Thursday, October 10, 2013

A fine fall festival of squirbs

You remember squirbs, don't you? For the uniformed and disinterested alike, a squirb is a cross between a squib and a blurb. Or at least, that's what my chief advisor, editor and spousal unit says. Who am I to argue?
Despite a couple of not-unwelcome rainy days and a brief spate of coolish daytimes, it has, for the most part, been the nicest kind of fall weather. In fact, the conditions around here while we've been in attendance the last couple of go-arounds (May/June and September/October) have been so picture-perfect that she now refers to Galva as the San Diego of the midwest.  Minus the Pacific Ocean, I guess.
Those who have any knowledge regarding my track record with contests, lotteries, games and other competitions know that I hardly ever win anything, especially when there's a modicum of luck involved. So I was somewhat startled when a bulky little package with the name of a well-known book publisher landed in my mailbox a few weeks ago.
"Hmmm," I thought hopefully, "Maybe my literary agent hit paydirt and forgot to tell me."
Now, I know as well as anyone that the only thing my agent ever forgot is my phone number, but I still opened the package with a touch of excitement, wondering if the contents might include a book contract, along with a box of chocolate chip cookies to seal the deal.
Dream on, pencil-boy.
But what I received was almost as nice as a hefty offer and a bid on the movie rights to my next opus.
It was a book.
I had forgotten that I had applied to receive an advance reading copy of the latest work by Bill Bryson, a fave author who has written cool, funny non-fiction classics like "A Short History of Nearly Everything," "I'm a Stranger Here Myself" and  "A Walk in the Woods," which tells the story of his attempts to conquer the 2200-mile Appalachian Trail, despite being almost as out-of-shape as the rest of us. I received his latest, called "One Summer: America 1927,"  which tells the story of an altogether amazing year in American history. I mean, who knew that Charles Lindbergh would become the first person to solo across the Atlantic Ocean in a plane in the same summer that Babe Ruth slugged sixty homers. Those are but two of the interesting things that happened in a summer that also included fascinating contributions by such famous, not-so-famous and infamous folks as Herbert Hoover, "Shipwreck" Kelly and Al Capone.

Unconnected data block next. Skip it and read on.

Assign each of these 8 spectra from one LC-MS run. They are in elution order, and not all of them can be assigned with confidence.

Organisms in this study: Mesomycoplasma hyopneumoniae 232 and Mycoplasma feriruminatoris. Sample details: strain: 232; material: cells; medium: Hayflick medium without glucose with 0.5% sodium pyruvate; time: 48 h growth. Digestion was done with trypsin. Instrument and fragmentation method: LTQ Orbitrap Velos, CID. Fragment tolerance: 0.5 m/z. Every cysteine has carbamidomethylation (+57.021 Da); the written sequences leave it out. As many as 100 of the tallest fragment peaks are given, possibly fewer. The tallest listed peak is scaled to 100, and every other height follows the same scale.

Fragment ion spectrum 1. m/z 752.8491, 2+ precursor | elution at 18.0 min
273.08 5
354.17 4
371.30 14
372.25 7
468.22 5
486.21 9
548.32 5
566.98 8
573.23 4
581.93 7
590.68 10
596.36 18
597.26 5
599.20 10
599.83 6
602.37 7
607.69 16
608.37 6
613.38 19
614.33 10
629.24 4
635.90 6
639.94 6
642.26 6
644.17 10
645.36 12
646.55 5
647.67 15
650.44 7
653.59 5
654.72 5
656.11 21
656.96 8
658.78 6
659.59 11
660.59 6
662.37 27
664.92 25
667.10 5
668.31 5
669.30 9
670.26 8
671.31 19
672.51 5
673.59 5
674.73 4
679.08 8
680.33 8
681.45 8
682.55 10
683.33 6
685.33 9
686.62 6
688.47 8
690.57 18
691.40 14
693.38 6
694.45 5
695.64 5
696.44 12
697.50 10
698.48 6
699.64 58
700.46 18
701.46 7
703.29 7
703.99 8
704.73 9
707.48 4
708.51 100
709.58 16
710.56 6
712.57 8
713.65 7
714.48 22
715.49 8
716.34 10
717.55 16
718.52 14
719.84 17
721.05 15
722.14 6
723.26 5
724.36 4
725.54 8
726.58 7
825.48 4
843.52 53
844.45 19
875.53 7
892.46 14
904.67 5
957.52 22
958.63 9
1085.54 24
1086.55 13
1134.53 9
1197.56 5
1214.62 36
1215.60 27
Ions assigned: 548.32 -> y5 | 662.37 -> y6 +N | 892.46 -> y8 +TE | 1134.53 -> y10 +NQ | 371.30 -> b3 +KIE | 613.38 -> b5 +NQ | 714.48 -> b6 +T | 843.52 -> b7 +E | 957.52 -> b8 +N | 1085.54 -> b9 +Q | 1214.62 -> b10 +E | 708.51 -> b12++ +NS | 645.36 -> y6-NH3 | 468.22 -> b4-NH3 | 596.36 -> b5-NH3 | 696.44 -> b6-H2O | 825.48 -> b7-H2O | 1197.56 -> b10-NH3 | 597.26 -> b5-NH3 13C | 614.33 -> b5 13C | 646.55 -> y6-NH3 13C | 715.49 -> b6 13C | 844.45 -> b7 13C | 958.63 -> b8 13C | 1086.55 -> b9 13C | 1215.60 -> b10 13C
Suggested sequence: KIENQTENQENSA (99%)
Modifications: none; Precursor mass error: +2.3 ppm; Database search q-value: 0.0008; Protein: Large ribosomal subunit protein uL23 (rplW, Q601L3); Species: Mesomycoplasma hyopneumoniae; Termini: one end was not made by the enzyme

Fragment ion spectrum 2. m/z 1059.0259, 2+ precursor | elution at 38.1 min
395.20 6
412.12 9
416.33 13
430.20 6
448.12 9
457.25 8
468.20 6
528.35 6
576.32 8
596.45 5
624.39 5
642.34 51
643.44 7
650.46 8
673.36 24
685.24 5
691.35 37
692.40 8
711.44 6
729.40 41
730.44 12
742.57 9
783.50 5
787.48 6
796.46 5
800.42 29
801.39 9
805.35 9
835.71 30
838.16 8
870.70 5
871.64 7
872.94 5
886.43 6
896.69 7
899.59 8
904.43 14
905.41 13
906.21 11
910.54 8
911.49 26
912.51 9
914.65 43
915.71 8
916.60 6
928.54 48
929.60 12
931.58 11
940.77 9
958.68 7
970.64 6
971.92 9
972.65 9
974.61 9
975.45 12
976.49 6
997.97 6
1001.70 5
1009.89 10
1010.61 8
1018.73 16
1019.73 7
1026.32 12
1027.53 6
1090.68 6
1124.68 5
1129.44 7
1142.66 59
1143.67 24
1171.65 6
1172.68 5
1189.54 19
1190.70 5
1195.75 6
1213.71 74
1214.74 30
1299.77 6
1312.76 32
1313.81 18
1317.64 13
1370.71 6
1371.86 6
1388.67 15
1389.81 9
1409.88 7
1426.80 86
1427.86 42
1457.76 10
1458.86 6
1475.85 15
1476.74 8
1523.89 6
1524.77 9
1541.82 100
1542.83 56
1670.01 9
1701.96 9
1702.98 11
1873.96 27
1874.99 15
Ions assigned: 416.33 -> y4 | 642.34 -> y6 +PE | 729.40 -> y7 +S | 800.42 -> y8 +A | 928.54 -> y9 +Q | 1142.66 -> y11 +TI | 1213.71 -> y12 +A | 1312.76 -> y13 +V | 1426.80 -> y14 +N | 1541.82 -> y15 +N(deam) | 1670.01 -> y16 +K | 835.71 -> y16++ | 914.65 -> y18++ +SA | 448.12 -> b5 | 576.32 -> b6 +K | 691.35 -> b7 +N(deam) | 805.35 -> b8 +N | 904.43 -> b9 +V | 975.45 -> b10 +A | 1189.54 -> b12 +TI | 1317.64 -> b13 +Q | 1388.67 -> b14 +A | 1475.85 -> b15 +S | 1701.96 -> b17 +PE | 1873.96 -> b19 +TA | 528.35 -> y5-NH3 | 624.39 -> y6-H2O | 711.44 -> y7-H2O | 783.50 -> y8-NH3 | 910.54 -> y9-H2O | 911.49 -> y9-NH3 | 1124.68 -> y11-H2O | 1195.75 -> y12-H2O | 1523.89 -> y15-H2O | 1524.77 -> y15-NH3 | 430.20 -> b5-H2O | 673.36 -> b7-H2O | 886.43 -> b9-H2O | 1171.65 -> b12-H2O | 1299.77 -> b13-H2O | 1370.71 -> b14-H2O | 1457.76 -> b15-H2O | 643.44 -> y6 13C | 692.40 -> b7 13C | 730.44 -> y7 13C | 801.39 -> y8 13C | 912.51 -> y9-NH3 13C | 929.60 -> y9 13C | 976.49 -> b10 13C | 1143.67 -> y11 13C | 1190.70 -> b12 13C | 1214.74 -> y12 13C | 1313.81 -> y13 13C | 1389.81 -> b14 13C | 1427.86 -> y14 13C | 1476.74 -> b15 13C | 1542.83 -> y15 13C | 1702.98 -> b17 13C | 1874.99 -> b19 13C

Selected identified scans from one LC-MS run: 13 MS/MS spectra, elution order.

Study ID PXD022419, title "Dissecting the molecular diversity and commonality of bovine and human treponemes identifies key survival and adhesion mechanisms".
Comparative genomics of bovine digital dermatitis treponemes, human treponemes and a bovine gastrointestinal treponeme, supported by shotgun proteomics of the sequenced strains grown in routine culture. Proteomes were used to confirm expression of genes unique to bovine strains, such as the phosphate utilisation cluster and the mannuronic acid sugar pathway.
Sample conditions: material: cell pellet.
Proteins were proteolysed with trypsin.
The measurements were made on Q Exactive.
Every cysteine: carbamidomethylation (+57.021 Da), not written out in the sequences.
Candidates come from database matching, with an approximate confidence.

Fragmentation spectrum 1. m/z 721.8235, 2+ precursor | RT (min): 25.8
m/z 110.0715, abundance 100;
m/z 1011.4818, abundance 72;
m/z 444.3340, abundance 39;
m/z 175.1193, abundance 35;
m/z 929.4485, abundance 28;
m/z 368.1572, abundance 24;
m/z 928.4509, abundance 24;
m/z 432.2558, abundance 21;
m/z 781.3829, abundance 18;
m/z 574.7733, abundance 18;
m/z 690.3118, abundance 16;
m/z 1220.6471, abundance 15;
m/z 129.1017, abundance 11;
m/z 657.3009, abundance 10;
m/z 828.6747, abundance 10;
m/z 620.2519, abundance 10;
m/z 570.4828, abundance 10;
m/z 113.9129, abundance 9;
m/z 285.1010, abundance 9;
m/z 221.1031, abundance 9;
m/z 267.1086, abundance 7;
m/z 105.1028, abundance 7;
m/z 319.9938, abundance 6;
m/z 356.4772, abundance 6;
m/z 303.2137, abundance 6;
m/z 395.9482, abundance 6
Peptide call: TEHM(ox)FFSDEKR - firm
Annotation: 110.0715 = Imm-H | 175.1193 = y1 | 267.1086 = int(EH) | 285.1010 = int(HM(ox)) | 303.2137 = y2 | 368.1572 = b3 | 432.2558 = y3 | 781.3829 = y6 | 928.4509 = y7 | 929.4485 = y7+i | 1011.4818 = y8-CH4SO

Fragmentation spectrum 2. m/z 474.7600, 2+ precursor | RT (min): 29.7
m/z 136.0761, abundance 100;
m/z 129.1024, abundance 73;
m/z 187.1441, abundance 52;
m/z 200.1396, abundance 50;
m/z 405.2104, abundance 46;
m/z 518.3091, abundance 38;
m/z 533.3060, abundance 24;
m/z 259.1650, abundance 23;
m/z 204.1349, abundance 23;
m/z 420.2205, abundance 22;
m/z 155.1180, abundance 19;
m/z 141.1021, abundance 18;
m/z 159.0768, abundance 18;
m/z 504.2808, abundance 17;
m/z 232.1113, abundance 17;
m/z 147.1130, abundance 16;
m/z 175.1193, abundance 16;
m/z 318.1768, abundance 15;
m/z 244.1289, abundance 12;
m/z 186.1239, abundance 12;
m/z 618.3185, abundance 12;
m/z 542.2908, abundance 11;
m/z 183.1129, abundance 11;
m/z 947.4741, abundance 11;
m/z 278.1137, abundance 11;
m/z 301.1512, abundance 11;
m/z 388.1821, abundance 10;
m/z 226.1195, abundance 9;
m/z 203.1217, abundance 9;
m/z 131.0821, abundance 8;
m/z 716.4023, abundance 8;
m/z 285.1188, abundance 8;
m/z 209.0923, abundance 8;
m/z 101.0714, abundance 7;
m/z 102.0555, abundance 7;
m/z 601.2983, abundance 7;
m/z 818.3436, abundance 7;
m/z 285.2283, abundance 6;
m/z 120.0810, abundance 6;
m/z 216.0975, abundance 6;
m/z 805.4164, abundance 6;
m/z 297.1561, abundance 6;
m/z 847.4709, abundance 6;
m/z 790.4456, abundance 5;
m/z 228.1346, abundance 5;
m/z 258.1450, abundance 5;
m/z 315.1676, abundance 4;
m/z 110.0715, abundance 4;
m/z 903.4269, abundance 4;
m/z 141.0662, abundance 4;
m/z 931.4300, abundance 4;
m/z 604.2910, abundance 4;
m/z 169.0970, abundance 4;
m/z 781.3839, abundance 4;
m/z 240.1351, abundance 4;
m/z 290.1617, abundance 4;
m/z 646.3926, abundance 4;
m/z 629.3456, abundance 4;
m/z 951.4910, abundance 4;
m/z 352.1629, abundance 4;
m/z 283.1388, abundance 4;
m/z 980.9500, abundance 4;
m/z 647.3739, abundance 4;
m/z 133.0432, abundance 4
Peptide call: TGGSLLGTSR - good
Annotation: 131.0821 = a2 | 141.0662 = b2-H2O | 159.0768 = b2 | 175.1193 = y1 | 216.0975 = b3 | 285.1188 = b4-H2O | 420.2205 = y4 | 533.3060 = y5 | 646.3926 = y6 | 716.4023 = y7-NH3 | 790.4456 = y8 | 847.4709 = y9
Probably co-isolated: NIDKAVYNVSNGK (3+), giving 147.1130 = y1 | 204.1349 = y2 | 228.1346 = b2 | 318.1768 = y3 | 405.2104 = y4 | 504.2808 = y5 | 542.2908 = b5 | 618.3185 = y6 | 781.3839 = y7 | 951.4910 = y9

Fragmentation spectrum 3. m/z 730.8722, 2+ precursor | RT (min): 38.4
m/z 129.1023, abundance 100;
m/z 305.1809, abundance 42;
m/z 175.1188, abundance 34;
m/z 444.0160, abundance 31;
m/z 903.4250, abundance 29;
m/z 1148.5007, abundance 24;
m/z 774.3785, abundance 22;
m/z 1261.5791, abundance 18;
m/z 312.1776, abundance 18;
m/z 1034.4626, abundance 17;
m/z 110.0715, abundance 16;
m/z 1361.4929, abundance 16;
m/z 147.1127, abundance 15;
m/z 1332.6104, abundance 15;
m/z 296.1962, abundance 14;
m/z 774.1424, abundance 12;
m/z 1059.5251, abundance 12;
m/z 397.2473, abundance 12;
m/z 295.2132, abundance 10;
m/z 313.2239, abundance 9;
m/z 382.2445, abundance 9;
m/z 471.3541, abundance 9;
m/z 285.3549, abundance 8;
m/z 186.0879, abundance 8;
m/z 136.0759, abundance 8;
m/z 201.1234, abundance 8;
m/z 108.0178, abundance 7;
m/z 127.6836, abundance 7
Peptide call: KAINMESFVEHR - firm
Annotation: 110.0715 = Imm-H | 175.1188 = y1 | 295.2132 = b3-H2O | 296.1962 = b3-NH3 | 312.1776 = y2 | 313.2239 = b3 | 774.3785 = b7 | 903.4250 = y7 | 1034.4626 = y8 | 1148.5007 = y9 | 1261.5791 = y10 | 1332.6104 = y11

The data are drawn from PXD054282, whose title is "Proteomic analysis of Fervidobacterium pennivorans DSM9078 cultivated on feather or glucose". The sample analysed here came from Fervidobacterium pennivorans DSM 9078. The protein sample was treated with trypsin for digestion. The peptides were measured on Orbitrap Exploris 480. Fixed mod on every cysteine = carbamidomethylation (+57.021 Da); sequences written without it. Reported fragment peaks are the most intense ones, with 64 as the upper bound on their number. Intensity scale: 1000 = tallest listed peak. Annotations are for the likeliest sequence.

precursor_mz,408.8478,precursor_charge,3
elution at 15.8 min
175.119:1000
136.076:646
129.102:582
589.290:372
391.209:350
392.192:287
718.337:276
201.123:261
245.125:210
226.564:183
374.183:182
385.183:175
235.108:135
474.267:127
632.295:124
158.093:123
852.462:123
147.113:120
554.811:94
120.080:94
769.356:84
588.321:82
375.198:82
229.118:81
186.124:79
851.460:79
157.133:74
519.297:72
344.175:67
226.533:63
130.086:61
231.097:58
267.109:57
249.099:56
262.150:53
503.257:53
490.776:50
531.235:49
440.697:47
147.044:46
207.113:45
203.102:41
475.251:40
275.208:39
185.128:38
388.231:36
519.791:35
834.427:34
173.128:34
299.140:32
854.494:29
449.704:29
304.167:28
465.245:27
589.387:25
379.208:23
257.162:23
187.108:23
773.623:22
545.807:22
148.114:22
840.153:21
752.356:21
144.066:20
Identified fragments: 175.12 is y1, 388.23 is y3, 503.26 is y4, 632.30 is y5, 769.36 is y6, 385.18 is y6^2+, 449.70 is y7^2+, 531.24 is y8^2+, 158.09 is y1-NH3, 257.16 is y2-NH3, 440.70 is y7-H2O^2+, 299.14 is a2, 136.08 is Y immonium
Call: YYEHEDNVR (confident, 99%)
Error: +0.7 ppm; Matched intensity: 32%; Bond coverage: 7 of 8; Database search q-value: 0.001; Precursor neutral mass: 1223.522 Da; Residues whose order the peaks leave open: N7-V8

Not only is it a good read for those of us who consume books like Oreo cookies, but I even think it's one of those rare books that would appeal to those who generally don't read much at all. Give it a spin.
I got something that was almost kind of depressing in the mail the other day.
It was a phonebook.
Folks who read my column and actually remember a little bit of what I have to say once in awhile might remember that we cut the cord, so to speak, and discontinued our cable TV, internet and landline phone service awhile back. So far, it's worked out fine, as a set of digital rabbit ears, a portable internet hotspot and our cell phones have pretty much filled whatever void that might have occurred when we shed this trio of pricy conveniences.
I had no idea how far ahead the phone book folks work, so I was curious to see if my name was still listed. After all, there have been Sloans in Galva ever since my great-grandparents moved here in 1879, so I'm assuming the Galva book has always included a Sloan, tucked right in front of the massive entry for the Smith clan.
But not any more.
I confess, it was almost kind of Orwellian, as I suddenly felt I had become an "unperson" like the poor souls who were erased from history by their totalitarian leaders  in the classic George Orwell novel, "1984."
But then, a sweet sense of freedom flowed over me with the realization that while my friends and neighbors could no longer find me in the phone book, an entire legion of pests, pollsters and screen door salesmen would find me to be MIA as well.
One more thing.
The aforementioned switch to digital rabbit ears has revealed a brave new world of free TV just floating around and waiting for me to pluck it out of the stratosphere.   The result is a kind of an underground network made up of mostly cheap guys like me, with an entire roster of channels unavailable to you cable-and-dish folks.  Those of you who wonder whatever became of those old black & White classics like Lassie, Leave it to Beaver, Father Knows Best, and Gunsmoke need worry no more. Heck, they've even got one of those cops-and-lawyers shows we all love.
It's called Perry Mason.
P.S. Della Street still looks great.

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